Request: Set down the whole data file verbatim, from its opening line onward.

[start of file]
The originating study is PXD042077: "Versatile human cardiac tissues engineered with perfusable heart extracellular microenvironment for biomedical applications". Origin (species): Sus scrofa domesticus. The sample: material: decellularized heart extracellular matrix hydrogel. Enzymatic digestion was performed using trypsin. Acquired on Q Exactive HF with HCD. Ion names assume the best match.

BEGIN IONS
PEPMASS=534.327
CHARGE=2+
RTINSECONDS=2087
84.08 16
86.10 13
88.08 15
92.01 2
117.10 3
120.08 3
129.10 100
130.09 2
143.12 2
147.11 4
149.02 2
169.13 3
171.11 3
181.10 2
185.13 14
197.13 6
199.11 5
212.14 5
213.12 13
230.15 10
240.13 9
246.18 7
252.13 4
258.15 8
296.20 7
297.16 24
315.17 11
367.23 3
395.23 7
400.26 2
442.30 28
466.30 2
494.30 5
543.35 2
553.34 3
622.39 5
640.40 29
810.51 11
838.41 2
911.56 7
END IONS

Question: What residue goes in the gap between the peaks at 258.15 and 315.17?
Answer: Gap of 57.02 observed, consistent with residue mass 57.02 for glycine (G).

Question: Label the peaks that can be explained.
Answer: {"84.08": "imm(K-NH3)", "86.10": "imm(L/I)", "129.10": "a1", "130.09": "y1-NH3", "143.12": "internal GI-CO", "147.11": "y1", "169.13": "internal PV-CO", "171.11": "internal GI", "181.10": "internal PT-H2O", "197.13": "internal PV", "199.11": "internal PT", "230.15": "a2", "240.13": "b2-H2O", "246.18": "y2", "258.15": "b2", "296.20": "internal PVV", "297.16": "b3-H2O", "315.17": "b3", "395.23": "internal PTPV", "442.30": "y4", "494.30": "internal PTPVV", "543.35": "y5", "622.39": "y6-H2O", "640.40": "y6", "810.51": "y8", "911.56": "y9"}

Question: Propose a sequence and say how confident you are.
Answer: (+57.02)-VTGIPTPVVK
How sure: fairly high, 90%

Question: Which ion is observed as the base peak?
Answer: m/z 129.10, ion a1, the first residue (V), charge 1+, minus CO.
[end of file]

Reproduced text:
The originating study is PXD042077: "Versatile human cardiac tissues engineered with perfusable heart extracellular microenvironment for biomedical applications". Origin (species): Sus scrofa domesticus. The sample: material: decellularized heart extracellular matrix hydrogel. Enzymatic digestion was performed using trypsin. Acquired on Q Exactive HF with HCD. Ion names assume the best match.

BEGIN IONS
PEPMASS=534.327
CHARGE=2+
RTINSECONDS=2087
84.08 16
86.10 13
88.08 15
92.01 2
117.10 3
120.08 3
129.10 100
130.09 2
143.12 2
147.11 4
149.02 2
169.13 3
171.11 3
181.10 2
185.13 14
197.13 6
199.11 5
212.14 5
213.12 13
230.15 10
240.13 9
246.18 7
252.13 4
258.15 8
296.20 7
297.16 24
315.17 11
367.23 3
395.23 7
400.26 2
442.30 28
466.30 2
494.30 5
543.35 2
553.34 3
622.39 5
640.40 29
810.51 11
838.41 2
911.56 7
END IONS

Question: What residue goes in the gap between the peaks at 258.15 and 315.17?
Answer: Gap of 57.02 observed, consistent with residue mass 57.02 for glycine (G).

Question: Label the peaks that can be explained.
Answer: {"84.08": "imm(K-NH3)", "86.10": "imm(L/I)", "129.10": "a1", "130.09": "y1-NH3", "143.12": "internal GI-CO", "147.11": "y1", "169.13": "internal PV-CO", "171.11": "internal GI", "181.10": "internal PT-H2O", "197.13": "internal PV", "199.11": "internal PT", "230.15": "a2", "240.13": "b2-H2O", "246.18": "y2", "258.15": "b2", "296.20": "internal PVV", "297.16": "b3-H2O", "315.17": "b3", "395.23": "internal PTPV", "442.30": "y4", "494.30": "internal PTPVV", "543.35": "y5", "622.39": "y6-H2O", "640.40": "y6", "810.51": "y8", "911.56": "y9"}

Question: Propose a sequence and say how confident you are.
Answer: (+57.02)-VTGIPTPVVK
How sure: fairly high, 90%

Question: Which ion is observed as the base peak?
Answer: m/z 129.10, ion a1, the first residue (V), charge 1+, minus CO.